After a brief break, MotoGP gets back on track with the Chinese Grand Prix at the state-of-the-art Shanghai International Circuit this weekend. China is one of the newest additions to the MotoGP calendar, having made its debut as...
After a brief break, MotoGP gets back on track with the Chinese Grand Prix at the state-of-the-art Shanghai International Circuit this weekend. China is one of the newest additions to the MotoGP calendar, having made its debut as recently as 2005, and this year's event will be just the fourth MotoGP event to be held in Shanghai.
No rider has claimed more than one victory in any of the three classes in the three previous visits to China, though Casey Stoner took a 250cc win in 2005 and MotoGP honours in 2007. Stoner's win last year was the first for a rider on Bridgestone tyres in Shanghai, but Bridgestone has a reasonably strong record at the track with Kawasaki's Olivier Jacque finishing second in the wet in 2005 and John Hopkins taking fourth place for Suzuki in 2006. Hopkins also took his first ever MotoGP podium in last year's event finishing third, just six seconds behind Stoner.
After three difficult opening races to this competitive 2008 season, Bridgestone is looking to regain lost ground and a return to winning ways. Valentino Rossi and Casey Stoner are the highest placed Bridgestone-shod riders in the championship, occupying third and fourth positions in the table respectively.
Hiroshi Yamada - Bridgestone Motorsport - Manager, Motorcycle Sport Unit
"China always brings back quite good memories for us, not least because of Casey and Ducati's excellent win in Shanghai last season. We have also seen other riders take great podium results with Olivier Jacque finishing second for Kawasaki in the wet back in 2005, and John Hopkins taking his first ever podium with Suzuki last year. China is one of the few venues where we have seen podium results with three different manufacturers over the years. We hope that this year's race will see Bridgestone able to close the gap to the performance of our competitors, who have been very strong in the opening races of the season."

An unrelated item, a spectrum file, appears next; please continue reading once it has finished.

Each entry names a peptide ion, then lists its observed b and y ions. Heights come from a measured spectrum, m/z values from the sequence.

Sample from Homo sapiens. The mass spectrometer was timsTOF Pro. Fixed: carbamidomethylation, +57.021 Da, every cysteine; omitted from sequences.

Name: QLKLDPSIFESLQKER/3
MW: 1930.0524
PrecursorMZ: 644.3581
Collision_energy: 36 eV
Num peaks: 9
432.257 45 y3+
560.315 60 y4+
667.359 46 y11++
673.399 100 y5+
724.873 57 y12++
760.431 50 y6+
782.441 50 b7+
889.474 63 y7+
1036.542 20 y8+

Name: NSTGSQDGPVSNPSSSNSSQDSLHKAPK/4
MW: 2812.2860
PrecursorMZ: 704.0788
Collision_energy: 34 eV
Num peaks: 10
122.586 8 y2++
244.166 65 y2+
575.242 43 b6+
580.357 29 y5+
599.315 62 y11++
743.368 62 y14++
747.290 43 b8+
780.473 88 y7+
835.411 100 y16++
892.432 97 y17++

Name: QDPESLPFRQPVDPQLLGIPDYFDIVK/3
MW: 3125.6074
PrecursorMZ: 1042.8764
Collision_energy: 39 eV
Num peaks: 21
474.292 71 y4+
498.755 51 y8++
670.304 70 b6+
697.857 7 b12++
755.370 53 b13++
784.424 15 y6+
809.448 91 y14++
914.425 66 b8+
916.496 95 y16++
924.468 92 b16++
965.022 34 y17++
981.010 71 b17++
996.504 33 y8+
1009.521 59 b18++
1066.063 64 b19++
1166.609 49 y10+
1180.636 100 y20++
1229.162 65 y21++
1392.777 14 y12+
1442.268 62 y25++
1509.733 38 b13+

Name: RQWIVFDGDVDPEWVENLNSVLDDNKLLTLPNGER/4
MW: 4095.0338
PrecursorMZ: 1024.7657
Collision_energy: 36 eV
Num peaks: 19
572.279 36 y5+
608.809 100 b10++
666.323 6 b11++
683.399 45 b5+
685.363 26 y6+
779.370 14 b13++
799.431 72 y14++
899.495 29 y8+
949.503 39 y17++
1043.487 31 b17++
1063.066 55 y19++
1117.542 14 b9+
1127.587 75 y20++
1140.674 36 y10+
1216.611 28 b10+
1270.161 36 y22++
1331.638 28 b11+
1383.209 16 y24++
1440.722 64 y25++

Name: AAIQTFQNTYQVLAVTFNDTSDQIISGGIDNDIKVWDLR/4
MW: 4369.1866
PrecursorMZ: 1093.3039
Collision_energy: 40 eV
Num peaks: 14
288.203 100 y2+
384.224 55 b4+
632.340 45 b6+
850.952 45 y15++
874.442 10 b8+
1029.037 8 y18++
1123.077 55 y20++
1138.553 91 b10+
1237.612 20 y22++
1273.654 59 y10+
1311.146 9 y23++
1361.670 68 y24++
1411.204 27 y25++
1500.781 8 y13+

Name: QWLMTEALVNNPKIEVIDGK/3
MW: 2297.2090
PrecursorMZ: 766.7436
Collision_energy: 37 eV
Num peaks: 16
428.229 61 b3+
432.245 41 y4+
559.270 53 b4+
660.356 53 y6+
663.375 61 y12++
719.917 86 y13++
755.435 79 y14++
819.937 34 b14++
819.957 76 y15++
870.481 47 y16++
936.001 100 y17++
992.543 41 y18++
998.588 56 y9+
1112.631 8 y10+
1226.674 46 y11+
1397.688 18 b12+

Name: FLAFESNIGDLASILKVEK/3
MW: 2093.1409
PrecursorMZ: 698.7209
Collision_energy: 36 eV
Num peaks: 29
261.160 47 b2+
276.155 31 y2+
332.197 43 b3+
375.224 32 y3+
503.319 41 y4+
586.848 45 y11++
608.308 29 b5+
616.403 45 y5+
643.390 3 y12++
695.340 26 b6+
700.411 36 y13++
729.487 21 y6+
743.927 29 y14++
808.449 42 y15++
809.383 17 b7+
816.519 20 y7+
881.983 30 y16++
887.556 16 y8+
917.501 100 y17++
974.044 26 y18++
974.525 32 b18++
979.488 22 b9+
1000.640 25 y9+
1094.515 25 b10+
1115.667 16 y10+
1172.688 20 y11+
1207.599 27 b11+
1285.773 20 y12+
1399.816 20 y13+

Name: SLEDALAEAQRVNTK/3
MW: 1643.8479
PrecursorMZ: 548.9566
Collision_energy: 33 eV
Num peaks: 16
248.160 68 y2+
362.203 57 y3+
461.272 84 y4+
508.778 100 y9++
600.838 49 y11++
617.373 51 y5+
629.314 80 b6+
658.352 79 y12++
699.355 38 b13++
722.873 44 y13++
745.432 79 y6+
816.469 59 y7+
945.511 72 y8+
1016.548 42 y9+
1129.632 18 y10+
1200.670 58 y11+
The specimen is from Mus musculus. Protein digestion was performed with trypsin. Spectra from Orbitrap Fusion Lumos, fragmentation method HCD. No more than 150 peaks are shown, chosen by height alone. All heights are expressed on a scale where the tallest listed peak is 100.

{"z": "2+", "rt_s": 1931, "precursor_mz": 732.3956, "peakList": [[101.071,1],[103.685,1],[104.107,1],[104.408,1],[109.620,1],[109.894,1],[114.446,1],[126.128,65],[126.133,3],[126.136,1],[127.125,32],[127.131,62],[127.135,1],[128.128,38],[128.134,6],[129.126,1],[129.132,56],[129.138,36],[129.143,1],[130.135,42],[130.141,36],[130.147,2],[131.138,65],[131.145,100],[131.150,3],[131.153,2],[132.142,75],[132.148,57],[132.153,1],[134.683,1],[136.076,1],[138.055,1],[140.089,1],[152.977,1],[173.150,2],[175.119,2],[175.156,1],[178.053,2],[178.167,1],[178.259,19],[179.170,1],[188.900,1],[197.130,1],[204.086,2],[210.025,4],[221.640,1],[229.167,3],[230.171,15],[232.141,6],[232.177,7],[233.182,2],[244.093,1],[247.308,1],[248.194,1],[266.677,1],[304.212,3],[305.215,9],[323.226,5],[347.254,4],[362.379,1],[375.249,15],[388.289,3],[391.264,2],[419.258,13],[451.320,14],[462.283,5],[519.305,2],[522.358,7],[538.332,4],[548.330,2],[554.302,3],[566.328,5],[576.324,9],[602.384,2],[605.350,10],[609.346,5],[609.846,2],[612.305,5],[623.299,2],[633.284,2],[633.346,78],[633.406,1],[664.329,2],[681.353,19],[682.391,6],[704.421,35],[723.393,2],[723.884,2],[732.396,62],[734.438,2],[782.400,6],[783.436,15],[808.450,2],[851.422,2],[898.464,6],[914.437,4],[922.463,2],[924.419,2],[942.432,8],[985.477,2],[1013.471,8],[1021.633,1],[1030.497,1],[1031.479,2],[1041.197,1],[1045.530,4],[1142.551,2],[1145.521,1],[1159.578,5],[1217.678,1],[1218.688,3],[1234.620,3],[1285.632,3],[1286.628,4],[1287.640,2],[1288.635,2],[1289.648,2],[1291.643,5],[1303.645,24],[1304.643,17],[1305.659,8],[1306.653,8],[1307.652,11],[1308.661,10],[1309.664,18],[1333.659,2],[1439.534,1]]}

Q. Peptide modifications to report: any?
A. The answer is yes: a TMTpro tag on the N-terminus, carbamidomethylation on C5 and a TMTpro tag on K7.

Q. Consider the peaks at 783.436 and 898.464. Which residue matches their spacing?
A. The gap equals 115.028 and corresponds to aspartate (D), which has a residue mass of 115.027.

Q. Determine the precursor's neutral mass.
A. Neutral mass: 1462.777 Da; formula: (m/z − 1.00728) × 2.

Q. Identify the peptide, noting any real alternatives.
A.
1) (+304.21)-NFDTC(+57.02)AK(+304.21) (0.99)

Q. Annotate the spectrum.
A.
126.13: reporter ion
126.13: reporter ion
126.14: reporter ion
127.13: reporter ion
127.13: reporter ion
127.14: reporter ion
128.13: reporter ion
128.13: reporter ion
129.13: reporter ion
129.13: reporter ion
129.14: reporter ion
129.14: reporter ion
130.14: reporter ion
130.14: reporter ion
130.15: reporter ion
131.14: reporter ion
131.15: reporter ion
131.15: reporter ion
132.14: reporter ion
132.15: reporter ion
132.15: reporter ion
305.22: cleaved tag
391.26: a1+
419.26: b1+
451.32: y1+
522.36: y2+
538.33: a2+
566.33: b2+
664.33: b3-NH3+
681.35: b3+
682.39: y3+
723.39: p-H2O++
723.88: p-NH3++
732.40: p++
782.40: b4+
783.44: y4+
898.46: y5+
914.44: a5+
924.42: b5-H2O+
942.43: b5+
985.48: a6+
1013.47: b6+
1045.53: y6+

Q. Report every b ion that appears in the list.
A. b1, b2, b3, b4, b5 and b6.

Tohru Ubukata - Bridgestone Motorsport - Manager, Race Tyre Development
"China is a long circuit with different technical elements to consider from a tyre perspective. It has two long straights which demand a lot not only from engine power, but also the central part of the tyre. The back straight is around 1.2km and the longest, fastest straight on the calendar. The resultant heavy braking also puts a lot of stress on the front tyre, so we usually opt for harder compound fronts to combat this. At the same time, we must give riders very good edge grip through the slower corners, especially at the start of the lap through the twisty turns 1, 2 and 3. After the race in Portugal, we conducted a very valuable tyre testing programme with all our GP riders, and we will introduce some new specification rear tyres for this weekend's Chinese Grand Prix. We found noticeable improvements to the rear grip levels, which has been one of our main focal points for development after the first races of this season. I hope this will help all our teams fight towards the front end of the field this weekend."
Casey Stoner took his third win in four races at last year's Chinese Grand Prix after an incredibly close-fought contest. From Friday's practice, it was clear the competition would be tight with just quarter of a second separating John Hopkins in first from Stoner in eighth. Marco Melandri also displayed encouraging pace, setting the second best time. Valentino Rossi took a dominant pole but several Bridgestone riders were near the front, with Hopkins excelling in second place, Stoner in fourth and Melandri in sixth. Sunday's race saw a thrilling duel between Stoner and Rossi with the former emerging victorious by three seconds. Hopkins took his first ever MotoGP podium with third place, while a further four riders took top ten results with Melandri in fifth, Chris Vermeulen seventh, Randy de Puniet eighth and Alex Hofmann in ninth.